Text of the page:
43. Marot and Rabelais are inexcusable for having scattered ribaldry throughout their works: each of them had enough genius and natural power to do without it, even for those readers who expect an author to make them laugh rather than arouse their admiration. Rabelais is particularly incomprehensible: his book is an enigma which, say what you will, is inexplicable; it is a hybrid monster with the head of a beautiful woman and the feet or tail of a serpent or some other more hideous creature; it is a shocking blend of subtle and ingenious moral observation with foulness. Where he is bad, he exceeds the worst, he is the delight of the rabble; where he is good he attains an exquisite excellence, and the most delicate taste can savour him.

44. Two authors have written censoriously about Montaigne, whom I myself do not consider above all censure; neither of them, it seems, has any sort of respect for him. One of them did not think enough to enjoy an author who thinks a great deal; the other thinks too subtly to appreciate thoughts which come naturally.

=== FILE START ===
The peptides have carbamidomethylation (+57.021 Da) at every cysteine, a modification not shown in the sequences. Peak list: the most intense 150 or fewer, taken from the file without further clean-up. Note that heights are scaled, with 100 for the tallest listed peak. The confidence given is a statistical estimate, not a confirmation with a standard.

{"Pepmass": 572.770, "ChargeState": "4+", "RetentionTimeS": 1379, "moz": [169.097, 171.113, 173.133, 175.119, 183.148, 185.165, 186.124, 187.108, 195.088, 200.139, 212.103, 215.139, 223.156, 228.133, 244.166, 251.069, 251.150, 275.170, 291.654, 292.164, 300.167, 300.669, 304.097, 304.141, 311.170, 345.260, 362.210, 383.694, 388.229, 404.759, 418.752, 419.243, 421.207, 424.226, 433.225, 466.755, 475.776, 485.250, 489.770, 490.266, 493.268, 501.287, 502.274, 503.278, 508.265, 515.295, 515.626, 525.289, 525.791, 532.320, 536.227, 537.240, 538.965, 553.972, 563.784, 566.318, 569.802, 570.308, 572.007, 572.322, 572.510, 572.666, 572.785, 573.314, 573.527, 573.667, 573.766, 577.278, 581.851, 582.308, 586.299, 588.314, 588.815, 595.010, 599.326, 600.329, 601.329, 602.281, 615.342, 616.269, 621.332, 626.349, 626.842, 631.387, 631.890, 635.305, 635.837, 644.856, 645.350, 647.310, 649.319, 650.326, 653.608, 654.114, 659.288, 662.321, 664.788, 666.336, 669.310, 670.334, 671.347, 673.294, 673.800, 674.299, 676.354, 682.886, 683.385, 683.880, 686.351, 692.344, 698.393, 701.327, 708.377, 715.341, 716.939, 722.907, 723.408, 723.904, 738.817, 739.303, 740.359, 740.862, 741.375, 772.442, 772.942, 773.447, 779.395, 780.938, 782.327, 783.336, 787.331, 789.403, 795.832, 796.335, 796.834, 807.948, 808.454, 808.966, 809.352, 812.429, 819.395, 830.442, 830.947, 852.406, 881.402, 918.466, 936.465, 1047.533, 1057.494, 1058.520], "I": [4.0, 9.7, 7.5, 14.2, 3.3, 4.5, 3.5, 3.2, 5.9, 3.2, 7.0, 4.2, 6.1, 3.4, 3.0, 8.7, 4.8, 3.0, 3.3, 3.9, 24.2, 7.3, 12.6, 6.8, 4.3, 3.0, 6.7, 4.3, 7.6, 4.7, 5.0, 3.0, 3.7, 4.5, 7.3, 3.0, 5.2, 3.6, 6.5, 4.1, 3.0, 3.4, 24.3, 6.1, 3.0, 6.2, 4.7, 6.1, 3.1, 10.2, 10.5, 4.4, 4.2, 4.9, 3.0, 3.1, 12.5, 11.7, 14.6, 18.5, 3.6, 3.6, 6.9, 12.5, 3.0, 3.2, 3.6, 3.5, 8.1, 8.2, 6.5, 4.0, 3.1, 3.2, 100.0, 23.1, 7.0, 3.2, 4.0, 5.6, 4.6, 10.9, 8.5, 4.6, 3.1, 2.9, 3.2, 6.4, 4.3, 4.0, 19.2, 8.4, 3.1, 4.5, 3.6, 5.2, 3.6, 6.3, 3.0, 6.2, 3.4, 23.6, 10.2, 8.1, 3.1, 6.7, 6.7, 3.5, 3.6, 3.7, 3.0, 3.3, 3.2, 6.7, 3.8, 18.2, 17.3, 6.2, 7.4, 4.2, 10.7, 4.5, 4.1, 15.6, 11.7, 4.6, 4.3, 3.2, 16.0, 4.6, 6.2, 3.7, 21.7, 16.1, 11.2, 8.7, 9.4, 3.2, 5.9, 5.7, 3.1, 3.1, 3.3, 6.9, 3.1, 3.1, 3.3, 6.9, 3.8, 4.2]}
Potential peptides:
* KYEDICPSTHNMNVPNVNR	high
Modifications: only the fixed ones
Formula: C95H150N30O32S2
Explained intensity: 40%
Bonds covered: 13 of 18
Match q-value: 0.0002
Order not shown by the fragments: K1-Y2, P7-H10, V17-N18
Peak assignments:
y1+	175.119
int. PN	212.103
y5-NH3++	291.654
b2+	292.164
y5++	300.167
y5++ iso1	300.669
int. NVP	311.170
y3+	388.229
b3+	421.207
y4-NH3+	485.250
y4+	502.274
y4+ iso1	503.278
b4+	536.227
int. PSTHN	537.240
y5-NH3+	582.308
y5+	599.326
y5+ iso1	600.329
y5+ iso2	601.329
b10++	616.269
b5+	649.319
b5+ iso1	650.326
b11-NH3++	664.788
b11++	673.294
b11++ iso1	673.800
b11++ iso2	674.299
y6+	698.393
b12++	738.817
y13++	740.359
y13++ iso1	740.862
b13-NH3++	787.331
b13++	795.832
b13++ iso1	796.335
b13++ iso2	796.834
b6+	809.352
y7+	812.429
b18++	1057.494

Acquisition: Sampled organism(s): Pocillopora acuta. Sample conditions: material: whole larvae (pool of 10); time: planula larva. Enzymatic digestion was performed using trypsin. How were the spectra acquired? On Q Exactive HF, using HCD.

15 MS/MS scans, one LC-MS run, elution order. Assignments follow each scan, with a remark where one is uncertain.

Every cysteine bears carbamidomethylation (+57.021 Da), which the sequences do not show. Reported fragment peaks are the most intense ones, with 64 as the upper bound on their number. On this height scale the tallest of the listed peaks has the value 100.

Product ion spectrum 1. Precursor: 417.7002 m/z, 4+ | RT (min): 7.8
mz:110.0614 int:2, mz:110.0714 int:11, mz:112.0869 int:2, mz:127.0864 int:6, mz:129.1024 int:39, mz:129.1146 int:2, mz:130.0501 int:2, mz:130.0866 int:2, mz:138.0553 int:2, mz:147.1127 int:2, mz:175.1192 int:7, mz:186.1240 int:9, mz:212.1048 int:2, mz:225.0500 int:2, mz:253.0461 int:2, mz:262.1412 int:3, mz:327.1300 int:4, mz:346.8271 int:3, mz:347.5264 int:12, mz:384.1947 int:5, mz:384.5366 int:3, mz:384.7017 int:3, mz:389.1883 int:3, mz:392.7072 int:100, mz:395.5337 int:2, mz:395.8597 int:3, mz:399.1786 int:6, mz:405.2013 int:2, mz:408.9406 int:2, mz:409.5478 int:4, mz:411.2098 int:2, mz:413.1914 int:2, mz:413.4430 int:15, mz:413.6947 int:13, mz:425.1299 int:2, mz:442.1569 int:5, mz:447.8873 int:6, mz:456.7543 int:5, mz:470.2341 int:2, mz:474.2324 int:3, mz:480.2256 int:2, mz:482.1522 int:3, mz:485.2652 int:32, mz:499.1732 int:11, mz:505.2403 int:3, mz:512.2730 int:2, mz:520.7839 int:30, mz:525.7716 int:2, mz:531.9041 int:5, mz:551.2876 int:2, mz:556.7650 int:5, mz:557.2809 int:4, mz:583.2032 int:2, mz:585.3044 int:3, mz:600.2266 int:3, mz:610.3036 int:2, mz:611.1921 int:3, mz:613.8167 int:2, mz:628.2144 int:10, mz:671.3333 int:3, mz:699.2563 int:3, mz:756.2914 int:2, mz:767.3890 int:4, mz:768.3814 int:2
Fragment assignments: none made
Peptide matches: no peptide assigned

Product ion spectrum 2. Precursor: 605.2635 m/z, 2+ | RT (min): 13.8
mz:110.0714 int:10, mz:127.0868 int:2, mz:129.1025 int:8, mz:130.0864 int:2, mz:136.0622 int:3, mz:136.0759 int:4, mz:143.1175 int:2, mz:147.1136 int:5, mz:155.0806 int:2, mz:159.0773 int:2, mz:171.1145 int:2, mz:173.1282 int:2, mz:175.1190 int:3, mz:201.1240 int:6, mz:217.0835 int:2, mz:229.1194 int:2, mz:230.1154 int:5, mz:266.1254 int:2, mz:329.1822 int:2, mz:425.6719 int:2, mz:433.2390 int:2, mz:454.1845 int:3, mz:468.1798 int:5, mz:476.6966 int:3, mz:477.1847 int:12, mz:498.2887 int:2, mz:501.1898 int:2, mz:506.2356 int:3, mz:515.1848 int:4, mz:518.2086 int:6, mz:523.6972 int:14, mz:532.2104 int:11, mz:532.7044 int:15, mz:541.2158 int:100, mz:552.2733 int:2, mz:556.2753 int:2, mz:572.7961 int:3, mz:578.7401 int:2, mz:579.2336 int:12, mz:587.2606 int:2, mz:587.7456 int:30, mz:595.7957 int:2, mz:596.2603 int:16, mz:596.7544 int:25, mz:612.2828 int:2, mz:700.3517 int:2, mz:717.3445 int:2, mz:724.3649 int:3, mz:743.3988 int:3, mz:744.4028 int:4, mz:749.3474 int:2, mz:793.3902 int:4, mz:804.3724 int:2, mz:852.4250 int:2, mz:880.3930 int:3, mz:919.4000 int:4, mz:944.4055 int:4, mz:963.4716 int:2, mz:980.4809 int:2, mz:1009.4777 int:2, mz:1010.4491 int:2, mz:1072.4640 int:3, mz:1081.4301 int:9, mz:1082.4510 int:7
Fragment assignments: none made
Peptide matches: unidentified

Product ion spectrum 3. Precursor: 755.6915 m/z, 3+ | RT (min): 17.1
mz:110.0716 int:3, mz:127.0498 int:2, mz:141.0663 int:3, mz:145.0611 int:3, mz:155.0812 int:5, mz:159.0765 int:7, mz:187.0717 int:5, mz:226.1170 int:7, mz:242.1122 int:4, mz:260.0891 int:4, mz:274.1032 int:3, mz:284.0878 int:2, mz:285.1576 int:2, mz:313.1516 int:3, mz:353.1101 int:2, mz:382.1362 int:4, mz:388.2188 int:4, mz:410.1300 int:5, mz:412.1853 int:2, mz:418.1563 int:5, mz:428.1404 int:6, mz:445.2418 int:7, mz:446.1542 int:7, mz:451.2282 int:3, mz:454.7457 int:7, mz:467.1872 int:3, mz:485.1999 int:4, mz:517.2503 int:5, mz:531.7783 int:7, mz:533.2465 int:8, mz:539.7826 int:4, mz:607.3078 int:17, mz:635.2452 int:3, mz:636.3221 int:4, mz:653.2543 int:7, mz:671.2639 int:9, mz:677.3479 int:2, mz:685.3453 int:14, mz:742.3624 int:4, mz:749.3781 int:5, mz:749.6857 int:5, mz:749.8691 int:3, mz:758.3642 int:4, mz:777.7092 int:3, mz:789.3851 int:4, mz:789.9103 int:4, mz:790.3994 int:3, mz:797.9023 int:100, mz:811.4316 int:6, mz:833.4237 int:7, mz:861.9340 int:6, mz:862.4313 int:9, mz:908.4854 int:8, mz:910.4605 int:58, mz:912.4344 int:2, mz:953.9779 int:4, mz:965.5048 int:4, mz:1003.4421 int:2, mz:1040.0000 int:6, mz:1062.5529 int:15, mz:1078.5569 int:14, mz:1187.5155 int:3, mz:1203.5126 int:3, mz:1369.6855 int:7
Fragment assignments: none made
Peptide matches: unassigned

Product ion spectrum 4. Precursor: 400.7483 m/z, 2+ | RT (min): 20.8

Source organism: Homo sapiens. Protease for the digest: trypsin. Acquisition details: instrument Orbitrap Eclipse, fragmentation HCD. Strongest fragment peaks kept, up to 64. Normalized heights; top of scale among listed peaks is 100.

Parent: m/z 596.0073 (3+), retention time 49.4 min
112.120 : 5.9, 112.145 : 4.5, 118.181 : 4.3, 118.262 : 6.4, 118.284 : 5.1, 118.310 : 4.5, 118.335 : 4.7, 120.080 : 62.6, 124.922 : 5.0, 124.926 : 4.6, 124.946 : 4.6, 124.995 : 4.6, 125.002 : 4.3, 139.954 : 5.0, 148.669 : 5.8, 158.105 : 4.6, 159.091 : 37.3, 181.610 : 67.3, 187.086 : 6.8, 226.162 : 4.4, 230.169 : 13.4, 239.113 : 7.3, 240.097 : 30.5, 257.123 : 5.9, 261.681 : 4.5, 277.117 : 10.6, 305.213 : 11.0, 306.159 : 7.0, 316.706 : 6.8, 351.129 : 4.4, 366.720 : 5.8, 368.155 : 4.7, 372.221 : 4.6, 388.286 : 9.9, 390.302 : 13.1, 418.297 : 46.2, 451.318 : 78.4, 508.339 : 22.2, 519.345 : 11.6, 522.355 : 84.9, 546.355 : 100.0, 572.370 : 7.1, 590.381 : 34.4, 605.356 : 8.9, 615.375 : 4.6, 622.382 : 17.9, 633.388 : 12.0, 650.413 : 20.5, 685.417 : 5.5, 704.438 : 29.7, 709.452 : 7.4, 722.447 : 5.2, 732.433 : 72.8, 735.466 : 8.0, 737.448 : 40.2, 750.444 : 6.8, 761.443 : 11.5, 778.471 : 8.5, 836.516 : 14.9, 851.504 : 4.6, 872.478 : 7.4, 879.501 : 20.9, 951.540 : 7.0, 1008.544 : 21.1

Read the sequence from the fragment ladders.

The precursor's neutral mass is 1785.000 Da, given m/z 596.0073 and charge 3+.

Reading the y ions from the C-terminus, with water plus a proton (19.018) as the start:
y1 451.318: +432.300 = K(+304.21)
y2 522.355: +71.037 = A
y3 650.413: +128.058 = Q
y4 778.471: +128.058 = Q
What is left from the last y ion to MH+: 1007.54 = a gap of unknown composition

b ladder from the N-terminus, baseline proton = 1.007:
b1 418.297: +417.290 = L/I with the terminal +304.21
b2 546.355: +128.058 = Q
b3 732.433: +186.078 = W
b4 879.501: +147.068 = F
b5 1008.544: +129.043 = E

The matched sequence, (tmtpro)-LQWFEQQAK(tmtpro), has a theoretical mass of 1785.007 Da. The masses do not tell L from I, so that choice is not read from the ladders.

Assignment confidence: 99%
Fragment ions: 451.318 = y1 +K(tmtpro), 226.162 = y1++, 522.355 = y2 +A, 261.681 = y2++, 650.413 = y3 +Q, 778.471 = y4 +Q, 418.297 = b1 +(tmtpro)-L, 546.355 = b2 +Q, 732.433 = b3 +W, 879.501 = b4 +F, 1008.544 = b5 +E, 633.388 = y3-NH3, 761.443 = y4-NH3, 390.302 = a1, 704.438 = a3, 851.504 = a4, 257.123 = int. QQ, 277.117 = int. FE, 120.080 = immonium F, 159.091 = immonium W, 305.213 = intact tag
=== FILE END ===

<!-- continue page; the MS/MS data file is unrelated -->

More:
45. A grave, serious, careful style goes a long way: we read Amyot and Coëffeteau; which of their contemporaries do we read? Balzac, as regards language and expression, has dated less than Voiture, but if the latter, with his turn of phrase, his wit and his naturalness, is not modern and bears no resemblance to our own writers, it is because they have found it easier to neglect him than to imitate him, while he leaves far behind the handful of writers who have followed in his footsteps.

46. The H*** G*** is worth less than nothing. There are many other works like it. There is as much skill in getting rich by means of a silly book as there is folly in buying it: if one did not know the taste of the public, one would scarcely venture to produce such arrant nonsense.